4. The method of claim 1, further comprising reading the page priority information from the computer readable medium using the software application.
  5. The method of claim 1, wherein the page priority information is stored in a data structure.
  6. The method of claim 5, wherein the data structure comprises an array.
  7. The method of claim 6, wherein one of the page offset values in the memory mapping file includes an index into one of the arrays.
  8. The method of claim 5, wherein the data structure resides in a memory.
  9. For example, the method of claim 8 of the patent scope, wherein the data structure is one point Page to disk candidate.
  10. The method of claim 5, wherein the page priority information is stored in a data structure based on a memory mapping file associated with the software application.
  11. For example, the device of claim 5, wherein the data structure is optimized for page search by priority.
  12. The method of claim 5, further comprising using the operating system to store information about the memory pair of the memory in the data structure.
  13. A device for communicating the priority of a memory mapping page, comprising: a physical computer readable medium; a component in a software application for using at least one memory pair in a software application The priority information associated with the map file is stored to the computer readable medium; and a component of an operating system for moving the at least portion based on the priority information on the computer readable medium A page of a memory pairing file enters a page file.
TW95110529A 2005-04-26 2006-03-27 Memory mapped page priorities TWI396971B (en)

Priority Applications (1)

Application Number Priority Date Filing Date Title
US11/114,532 US7496722B2 (en) 2005-04-26 2005-04-26 Memory mapped page priorities

Publications (2)

Publication Number Publication Date
TW200641604A TW200641604A (en) 2006-12-01
TWI396971B true TWI396971B (en) 2013-05-21

Family

ID=37188424

Family Applications (1)

Application Number Title Priority Date Filing Date
TW95110529A TWI396971B (en) 2005-04-26 2006-03-27 Memory mapped page priorities

Country Status (3)

Country Link
US (1) US7496722B2 (en)
JP (1) JP4971673B2 (en)
TW (1) TWI396971B (en)

Cited By (1)

* Cited by examiner, † Cited by third party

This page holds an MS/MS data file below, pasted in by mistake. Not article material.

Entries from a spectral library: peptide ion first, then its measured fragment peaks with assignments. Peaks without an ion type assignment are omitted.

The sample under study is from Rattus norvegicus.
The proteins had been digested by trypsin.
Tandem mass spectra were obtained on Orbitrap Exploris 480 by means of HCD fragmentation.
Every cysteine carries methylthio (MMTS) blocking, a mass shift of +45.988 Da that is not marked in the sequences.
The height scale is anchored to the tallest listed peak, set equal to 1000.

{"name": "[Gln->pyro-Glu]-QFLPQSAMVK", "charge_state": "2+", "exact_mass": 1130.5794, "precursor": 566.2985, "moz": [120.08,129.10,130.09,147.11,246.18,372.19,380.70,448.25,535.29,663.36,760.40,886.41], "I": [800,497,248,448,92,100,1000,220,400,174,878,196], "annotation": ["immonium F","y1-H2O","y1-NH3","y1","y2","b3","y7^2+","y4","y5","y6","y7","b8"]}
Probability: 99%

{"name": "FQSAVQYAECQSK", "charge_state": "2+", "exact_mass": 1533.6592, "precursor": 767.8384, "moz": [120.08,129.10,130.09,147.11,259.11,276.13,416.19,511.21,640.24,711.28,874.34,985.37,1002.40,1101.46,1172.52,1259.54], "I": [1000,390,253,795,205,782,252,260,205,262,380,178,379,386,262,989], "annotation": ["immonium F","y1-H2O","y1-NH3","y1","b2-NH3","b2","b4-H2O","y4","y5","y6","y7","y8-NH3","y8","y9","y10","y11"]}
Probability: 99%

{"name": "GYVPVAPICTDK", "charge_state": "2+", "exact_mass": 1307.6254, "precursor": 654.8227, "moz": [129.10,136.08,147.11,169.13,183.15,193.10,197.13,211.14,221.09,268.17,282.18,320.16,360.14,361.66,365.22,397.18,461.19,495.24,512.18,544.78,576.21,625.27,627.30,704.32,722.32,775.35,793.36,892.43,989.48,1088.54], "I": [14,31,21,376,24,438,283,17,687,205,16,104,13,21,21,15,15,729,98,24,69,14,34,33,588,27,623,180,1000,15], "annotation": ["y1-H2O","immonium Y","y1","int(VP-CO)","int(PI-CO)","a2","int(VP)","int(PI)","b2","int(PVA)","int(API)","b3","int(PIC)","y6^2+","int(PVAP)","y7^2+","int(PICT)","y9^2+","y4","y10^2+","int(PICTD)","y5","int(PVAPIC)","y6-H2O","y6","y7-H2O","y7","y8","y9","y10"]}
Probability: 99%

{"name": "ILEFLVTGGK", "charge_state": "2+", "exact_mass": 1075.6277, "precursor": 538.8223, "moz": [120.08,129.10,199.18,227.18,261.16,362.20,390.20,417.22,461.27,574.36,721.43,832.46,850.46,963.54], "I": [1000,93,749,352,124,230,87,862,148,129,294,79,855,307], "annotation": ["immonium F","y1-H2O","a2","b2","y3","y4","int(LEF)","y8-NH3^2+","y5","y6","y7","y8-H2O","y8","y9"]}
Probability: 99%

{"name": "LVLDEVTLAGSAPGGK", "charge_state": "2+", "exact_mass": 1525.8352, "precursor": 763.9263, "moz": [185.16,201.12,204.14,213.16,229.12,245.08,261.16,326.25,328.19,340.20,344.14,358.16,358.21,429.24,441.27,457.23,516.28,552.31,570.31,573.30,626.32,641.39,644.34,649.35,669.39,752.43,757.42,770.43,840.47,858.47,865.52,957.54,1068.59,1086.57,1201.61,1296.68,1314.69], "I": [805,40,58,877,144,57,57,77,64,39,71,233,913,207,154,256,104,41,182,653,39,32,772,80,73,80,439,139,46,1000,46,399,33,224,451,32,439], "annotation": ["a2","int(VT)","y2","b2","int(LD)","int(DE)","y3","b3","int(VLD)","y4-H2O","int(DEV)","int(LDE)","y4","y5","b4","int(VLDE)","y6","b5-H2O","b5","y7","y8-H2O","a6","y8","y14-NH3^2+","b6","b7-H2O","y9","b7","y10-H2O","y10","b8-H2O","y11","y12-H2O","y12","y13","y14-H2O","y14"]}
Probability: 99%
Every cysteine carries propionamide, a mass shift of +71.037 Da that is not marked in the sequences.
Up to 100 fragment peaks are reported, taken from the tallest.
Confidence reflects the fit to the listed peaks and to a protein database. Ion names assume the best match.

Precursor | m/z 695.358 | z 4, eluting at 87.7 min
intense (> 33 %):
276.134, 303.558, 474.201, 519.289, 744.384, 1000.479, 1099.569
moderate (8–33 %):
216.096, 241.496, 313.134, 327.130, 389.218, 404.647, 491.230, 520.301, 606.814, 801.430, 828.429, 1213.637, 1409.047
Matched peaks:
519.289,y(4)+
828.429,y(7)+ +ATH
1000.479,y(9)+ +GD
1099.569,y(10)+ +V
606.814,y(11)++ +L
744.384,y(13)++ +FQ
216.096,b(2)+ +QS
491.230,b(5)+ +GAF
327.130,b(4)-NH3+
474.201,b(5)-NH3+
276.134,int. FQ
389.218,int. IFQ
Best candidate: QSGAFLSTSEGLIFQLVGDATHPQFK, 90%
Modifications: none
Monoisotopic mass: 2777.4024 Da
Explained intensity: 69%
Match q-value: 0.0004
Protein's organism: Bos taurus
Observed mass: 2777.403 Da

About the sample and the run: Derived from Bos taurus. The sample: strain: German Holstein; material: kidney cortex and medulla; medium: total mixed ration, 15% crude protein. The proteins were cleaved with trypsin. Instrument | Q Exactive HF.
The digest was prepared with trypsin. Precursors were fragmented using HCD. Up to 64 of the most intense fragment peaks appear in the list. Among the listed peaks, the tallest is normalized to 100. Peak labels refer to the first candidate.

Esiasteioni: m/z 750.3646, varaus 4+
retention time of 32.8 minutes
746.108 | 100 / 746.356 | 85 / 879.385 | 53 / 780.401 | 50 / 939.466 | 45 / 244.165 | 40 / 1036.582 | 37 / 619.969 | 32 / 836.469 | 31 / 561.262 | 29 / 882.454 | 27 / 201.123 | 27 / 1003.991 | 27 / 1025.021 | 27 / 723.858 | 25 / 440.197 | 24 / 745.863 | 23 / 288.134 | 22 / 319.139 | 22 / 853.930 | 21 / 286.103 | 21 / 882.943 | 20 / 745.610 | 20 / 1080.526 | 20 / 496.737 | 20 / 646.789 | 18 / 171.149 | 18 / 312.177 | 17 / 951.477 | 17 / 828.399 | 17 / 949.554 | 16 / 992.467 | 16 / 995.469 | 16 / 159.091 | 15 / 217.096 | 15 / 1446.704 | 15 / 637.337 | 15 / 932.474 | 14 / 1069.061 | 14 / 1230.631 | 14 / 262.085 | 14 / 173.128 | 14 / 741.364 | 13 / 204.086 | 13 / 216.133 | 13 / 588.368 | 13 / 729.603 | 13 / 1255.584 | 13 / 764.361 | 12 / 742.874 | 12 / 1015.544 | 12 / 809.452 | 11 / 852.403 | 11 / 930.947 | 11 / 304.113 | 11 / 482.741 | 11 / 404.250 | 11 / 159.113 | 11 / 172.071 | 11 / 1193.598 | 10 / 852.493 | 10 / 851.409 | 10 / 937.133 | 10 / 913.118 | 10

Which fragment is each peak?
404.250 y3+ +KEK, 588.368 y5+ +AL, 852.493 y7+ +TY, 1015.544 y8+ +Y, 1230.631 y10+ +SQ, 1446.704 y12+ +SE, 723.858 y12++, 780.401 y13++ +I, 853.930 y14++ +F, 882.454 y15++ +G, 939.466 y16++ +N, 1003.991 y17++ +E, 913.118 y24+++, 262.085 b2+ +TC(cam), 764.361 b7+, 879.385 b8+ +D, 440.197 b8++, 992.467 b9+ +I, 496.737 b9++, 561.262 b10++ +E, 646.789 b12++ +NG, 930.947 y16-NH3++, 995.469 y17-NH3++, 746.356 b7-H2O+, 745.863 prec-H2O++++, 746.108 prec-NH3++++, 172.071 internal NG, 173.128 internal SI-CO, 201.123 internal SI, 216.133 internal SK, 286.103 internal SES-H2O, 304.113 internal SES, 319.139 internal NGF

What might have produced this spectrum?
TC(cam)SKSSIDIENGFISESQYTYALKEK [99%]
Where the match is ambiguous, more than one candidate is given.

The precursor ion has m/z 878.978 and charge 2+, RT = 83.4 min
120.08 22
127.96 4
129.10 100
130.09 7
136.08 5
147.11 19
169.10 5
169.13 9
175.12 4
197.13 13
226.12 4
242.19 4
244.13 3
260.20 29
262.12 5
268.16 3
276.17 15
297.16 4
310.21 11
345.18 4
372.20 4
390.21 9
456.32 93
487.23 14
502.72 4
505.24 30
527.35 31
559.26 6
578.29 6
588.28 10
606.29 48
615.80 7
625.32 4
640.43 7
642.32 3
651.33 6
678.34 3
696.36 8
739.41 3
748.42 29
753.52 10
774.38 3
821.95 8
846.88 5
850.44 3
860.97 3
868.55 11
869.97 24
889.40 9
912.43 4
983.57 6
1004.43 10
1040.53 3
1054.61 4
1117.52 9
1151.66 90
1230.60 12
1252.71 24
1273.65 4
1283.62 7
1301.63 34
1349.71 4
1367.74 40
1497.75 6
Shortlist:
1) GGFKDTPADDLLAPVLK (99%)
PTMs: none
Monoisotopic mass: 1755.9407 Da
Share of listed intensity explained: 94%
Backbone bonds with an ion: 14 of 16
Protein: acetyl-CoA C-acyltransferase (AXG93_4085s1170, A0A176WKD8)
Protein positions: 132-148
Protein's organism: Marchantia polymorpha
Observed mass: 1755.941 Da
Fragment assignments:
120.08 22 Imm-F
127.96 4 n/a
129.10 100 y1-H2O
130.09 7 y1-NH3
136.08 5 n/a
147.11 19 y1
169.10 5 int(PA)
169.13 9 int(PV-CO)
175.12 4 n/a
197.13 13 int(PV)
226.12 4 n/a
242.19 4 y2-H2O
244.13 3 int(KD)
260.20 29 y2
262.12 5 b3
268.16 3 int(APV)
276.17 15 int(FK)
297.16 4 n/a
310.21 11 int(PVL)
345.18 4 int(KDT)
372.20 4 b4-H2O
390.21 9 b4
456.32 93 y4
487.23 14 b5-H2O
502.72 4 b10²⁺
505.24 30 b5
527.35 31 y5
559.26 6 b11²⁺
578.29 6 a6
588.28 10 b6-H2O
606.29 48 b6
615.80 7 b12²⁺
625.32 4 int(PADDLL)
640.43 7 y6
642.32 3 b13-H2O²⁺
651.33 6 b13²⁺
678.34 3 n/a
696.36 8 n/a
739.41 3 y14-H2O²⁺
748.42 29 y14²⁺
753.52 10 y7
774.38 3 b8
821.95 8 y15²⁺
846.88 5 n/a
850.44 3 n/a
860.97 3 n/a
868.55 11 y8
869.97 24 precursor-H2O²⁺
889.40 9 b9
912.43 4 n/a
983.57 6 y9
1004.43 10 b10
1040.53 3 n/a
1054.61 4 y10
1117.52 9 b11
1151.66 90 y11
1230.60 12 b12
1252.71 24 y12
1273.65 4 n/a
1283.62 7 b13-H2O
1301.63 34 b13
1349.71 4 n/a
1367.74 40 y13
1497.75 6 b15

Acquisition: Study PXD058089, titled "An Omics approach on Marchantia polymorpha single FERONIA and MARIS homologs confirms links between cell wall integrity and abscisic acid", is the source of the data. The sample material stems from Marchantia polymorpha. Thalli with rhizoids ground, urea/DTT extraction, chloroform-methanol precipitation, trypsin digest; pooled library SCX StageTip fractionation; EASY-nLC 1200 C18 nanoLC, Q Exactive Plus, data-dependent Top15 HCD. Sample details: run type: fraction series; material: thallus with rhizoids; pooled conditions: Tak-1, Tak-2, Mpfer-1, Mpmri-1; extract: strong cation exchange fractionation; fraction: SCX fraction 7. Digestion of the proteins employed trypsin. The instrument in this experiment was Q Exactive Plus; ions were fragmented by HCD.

Publication number Priority date Publication date Assignee Title
TWI628597B (en) * 2016-03-28 2018-07-01 Lac股份有限公司 Program

Families Citing this family (7)

* Cited by examiner, † Cited by third party
Publication number Priority date Publication date Assignee Title
US8095513B2 (en) * 2006-06-05 2012-01-10 Microsoft Corporation Safe buffer
US20070283117A1 (en) * 2006-06-05 2007-12-06 Microsoft Corporation Unmanaged memory accessor
JP5213539B2 (en) * 2008-06-19 2013-06-19 キヤノン株式会社 Image processing apparatus and memory management method for image processing apparatus
US8725927B2 (en) * 2008-10-15 2014-05-13 Micron Technology, Inc. Hot memory block table in a solid state storage device
US8990533B1 (en) * 2012-11-26 2015-03-24 Emc Corporation Crash consistency
TWI497296B (en) * 2013-12-04 2015-08-21 Univ Nat Taiwan Memory allocation and page translation system and method
WO2018118040A1 (en) * 2016-12-21 2018-06-28 Hewlett-Packard Development Company, L.P. Persistent memory updating

Citations (7)

* Cited by examiner, † Cited by third party
Publication number Priority date Publication date Assignee Title
US5555399A (en) * 1994-07-07 1996-09-10 International Business Machines Corporation Dynamic idle list size processing in a virtual memory management operating system
US5802343A (en) * 1993-10-26 1998-09-01 Intel Corporation Method of prioritizing subsequently received program and erase commands during a block operation for a nonvolatile semiconductor memory
US20020064867A1 (en) * 1997-05-23 2002-05-30 Becton Dickinson Company Automated microbiological testing apparatus and method therefor
TW505870B (en) * 2000-03-31 2002-10-11 Dataplay Inc File system management embedded in a storage device
US6647472B2 (en) * 2000-12-29 2003-11-11 Hewlett-Packard Development Company, L.P. Fast suspend to disk
US20040068627A1 (en) * 2002-10-04 2004-04-08 Stuart Sechrest Methods and mechanisms for proactive memory management
TW200415462A (en) * 2002-11-08 2004-08-16 Intel Corp Interleaved mirrored memory systems

Family Cites Families (10)

* Cited by examiner, † Cited by third party
Publication number Priority date Publication date Assignee Title
JPH04195442A (en) * 1990-11-28 1992-07-15 Fujitsu Ltd Memory management system utilizing address translator
JPH0612302A (en) * 1992-06-29 1994-01-21 Fujitsu Ltd File access processing system